UPDATE 1-China investors flock to Jiangsu bonds despite debt fears
* Jiangsu yields nearly as low as central government bonds
* Jiangsu is China's most indebted province - analysis
* Province has borrowed heavily from shadow banking sector
* But municipal bonds viewed as safer than shadow debt
SHANGHAI, Oct 10 (Reuters) - China's Jiangsu province sold 15.3 billion yuan ($2.50 billion) worth of bonds at low yields on Thursday, suggesting that investors see little risk of default by one of the country's richest provinces but also its most heavily indebted.
Chinese localities are forbidden from issuing debt directly outside the small pilot project under which the province sold debt on Thursday.
But since 2009, local governments such as Jiangsu have increasingly evaded this restriction by borrowing through state-owned investment companies known as local-government financing vehicles (LGFVs). Such borrowing is technically corporate debt but is widely understood to carry an implicit government guarantee.
The pilot project for direct bond issuance is an effort to make local government debt issuance more transparent by decreasing reliance on opaque financing vehicles.
The yields of 3.88 percent and 4.00 percent, respectively, for five- and seven-year bonds auctioned on Thursday were both within three basis points of yields on central government bonds of the same maturity .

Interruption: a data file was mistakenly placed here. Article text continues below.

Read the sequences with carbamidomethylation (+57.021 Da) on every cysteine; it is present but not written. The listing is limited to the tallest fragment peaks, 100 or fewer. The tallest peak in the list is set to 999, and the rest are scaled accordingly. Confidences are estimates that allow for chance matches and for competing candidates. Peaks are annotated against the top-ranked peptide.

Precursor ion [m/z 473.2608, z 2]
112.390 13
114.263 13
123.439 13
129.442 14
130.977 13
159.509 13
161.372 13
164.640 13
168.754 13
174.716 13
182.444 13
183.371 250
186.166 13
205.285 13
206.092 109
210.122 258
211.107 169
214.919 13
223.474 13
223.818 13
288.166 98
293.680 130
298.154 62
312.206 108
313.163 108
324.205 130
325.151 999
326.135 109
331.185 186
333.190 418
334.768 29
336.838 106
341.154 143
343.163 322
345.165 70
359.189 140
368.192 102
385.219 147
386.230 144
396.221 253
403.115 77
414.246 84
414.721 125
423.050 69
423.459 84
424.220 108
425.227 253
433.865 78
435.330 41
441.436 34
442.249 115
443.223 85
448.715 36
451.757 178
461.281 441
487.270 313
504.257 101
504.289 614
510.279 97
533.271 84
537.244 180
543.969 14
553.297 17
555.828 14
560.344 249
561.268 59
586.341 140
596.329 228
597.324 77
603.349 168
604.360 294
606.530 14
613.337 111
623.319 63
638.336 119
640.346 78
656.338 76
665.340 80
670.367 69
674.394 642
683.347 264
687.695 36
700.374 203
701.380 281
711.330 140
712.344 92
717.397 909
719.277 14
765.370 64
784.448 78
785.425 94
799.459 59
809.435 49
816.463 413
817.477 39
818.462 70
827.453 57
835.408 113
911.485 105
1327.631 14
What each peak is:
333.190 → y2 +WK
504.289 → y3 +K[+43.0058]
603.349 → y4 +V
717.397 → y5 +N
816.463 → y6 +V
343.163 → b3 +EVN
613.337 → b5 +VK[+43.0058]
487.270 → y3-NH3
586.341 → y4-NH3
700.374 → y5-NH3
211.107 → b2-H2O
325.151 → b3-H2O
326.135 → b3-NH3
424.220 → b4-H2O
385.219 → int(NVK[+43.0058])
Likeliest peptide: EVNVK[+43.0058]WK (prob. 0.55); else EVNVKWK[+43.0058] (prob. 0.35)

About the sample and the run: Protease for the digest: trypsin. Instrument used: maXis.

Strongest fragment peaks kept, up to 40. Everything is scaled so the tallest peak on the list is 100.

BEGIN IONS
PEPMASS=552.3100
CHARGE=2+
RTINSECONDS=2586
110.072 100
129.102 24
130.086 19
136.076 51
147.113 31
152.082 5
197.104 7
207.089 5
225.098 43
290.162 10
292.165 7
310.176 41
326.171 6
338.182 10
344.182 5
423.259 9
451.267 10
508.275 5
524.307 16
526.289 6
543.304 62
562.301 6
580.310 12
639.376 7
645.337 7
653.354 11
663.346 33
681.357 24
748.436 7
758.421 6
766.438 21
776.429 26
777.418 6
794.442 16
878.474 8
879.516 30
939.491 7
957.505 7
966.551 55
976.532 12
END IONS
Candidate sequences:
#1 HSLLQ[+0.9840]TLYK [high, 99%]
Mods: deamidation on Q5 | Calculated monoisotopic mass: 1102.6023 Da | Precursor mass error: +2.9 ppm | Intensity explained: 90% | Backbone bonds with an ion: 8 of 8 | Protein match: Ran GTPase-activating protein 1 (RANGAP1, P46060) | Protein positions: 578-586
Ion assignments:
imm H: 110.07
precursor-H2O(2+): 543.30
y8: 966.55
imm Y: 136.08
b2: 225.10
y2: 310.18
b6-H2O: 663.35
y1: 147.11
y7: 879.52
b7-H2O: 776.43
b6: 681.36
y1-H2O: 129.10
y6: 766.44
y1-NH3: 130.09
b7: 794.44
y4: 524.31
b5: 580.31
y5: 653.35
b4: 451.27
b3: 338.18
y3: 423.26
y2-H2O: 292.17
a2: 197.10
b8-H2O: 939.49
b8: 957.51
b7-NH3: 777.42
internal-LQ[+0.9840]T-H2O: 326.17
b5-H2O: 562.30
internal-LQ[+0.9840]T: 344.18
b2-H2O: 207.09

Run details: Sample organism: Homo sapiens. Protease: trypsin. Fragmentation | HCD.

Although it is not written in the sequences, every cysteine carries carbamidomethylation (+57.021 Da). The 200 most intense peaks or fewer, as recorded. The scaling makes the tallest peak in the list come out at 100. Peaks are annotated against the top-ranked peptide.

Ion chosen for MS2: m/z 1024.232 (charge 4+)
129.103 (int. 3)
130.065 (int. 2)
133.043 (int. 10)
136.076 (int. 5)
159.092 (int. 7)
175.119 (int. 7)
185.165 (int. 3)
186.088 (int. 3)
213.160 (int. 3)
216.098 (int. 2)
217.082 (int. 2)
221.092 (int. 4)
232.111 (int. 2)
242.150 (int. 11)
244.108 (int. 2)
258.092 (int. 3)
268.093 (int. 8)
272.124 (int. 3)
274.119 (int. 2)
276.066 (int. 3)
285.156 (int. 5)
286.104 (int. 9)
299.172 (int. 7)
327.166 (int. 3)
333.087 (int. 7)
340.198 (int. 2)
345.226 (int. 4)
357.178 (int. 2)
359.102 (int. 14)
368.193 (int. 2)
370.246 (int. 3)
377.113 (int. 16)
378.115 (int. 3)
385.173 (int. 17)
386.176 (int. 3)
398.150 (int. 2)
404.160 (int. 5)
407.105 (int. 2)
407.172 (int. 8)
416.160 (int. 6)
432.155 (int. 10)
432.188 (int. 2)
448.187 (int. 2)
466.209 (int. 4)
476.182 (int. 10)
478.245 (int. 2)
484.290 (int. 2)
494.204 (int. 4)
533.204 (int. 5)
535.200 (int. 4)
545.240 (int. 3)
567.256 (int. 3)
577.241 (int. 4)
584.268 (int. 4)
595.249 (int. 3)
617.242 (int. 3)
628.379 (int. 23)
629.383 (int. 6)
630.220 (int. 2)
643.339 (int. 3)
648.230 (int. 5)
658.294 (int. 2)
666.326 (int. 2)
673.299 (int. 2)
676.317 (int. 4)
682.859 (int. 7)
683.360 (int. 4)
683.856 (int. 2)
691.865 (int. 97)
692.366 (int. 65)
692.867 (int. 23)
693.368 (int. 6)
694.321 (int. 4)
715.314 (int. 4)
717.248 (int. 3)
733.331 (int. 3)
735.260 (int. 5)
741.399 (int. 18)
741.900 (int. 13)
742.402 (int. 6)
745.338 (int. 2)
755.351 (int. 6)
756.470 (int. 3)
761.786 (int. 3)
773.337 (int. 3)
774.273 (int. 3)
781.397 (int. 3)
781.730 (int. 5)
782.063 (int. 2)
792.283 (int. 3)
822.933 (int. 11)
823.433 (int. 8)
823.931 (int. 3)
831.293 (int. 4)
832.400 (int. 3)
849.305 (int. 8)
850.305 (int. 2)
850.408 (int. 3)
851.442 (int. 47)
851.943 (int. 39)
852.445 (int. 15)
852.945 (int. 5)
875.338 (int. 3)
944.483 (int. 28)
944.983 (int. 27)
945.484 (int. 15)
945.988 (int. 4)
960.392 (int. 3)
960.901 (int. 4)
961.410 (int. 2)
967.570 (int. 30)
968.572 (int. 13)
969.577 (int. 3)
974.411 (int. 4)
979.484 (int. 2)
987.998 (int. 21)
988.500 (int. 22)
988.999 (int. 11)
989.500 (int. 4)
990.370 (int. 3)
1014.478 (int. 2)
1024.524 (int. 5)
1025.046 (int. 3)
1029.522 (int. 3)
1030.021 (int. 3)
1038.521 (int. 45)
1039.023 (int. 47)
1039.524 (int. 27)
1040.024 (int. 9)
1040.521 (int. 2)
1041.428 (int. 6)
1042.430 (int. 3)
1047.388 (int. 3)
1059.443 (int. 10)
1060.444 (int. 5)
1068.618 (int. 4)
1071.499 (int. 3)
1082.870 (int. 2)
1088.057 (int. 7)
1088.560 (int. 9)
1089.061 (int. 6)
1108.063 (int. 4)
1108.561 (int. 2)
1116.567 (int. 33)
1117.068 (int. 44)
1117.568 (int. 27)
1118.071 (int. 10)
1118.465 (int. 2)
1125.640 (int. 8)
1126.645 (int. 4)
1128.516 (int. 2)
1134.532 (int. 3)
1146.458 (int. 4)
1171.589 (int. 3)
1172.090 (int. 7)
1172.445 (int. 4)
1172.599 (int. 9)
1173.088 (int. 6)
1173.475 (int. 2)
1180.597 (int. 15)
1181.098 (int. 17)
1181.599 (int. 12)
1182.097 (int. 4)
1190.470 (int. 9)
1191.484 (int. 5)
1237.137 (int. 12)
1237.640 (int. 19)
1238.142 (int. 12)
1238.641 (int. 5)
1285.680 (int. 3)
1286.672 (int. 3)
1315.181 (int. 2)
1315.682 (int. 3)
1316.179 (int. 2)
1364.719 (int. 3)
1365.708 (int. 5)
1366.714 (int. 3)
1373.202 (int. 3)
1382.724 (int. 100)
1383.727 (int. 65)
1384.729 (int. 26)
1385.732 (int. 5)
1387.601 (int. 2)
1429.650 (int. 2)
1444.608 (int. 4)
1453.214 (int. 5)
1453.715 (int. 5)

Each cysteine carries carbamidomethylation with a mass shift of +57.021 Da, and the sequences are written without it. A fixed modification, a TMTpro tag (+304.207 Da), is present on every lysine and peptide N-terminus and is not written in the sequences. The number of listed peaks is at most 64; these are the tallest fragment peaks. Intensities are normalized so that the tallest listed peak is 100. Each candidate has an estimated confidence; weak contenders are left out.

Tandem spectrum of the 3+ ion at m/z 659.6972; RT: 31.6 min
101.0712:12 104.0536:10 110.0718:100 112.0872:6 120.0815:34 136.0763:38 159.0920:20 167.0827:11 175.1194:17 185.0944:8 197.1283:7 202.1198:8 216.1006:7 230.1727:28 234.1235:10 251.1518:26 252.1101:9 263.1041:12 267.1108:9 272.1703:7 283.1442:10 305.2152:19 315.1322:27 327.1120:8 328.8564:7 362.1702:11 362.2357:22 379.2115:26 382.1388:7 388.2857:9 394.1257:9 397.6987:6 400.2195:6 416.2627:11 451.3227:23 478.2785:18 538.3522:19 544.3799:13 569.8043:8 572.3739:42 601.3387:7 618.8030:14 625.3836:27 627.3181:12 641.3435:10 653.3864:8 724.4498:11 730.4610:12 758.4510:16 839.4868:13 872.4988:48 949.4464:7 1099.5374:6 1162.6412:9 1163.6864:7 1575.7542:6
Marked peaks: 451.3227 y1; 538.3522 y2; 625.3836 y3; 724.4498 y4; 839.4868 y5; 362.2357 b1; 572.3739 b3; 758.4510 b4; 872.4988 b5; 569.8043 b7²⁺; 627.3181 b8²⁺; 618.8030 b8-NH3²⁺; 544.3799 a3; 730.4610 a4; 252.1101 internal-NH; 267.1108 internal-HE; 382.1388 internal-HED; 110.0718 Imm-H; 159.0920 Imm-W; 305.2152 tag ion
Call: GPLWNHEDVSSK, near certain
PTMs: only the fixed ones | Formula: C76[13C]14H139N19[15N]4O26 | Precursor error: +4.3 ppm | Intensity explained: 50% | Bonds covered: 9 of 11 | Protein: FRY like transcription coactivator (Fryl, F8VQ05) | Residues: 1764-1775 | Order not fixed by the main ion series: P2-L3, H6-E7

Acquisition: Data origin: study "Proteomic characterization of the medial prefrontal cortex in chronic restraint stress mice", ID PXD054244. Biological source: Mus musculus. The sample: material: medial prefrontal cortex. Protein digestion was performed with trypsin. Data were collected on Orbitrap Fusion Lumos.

The low yields suggest that investors view Jiangsu's directly-issued bonds, which carry an explicit government guarantee, as much safer than debt issued by its LGFVs. Many trust loans carry interest rates above 10 percent for one- or two-year loans.
In August, local media cited unnamed Jiangsu authorities saying that LGFVs in Jiangsu have outstanding bank loans of 770.6 billion yuan and have raised an additional 576.8 billion yuan through non-bank financing channels such as wealth management and trust products.
Financing vehicles in Jiangsu accounted for 30 percent of all investment trusts sold in China in 2012, Shenzhen-based data provider Use-Trust said.
The risk that Jiangsu might pose to the Chinese economy in a crisis is clear. On its own, the province would be a top 20 global economy with GDP greater than G20 member Turkey. Its 79 million population tops that of most European countries.
Late last month, provincial authorities announced new measures to control new debt issuance by cities and towns.
The Jiangsu bond auction marks the fourth time this year that a Chinese local government has issued bonds directly, without the central government finance ministry acting as a proxy.
The finance ministry said in March that it would raise the quota for direct issuance of local government debt to 350 billion yuan for 2013, up from 250 billion yuan in 2012, under this pilot, which was launched in 2011. This quota includes both independent local auctions and auctions in which the finance ministry sells bonds on behalf of localities.
Including Thursday's auction by Jiangsu, local governments have sold 290.8 billion yuan in bonds so far in 2013, of which 49.8 billion were sold directly by localities, with the remainder sold via the finance ministry.
In July, the finance ministry announced that it was adding Shandong and Jiangsu provinces to the group of local governments permitted to issue bonds independently, bringing the total number of localities to six.
($1 = 6.1211 Chinese yuan) (Reporting by Gabriel Wildau and Steven Bian; Editing by Jacqueline Wong)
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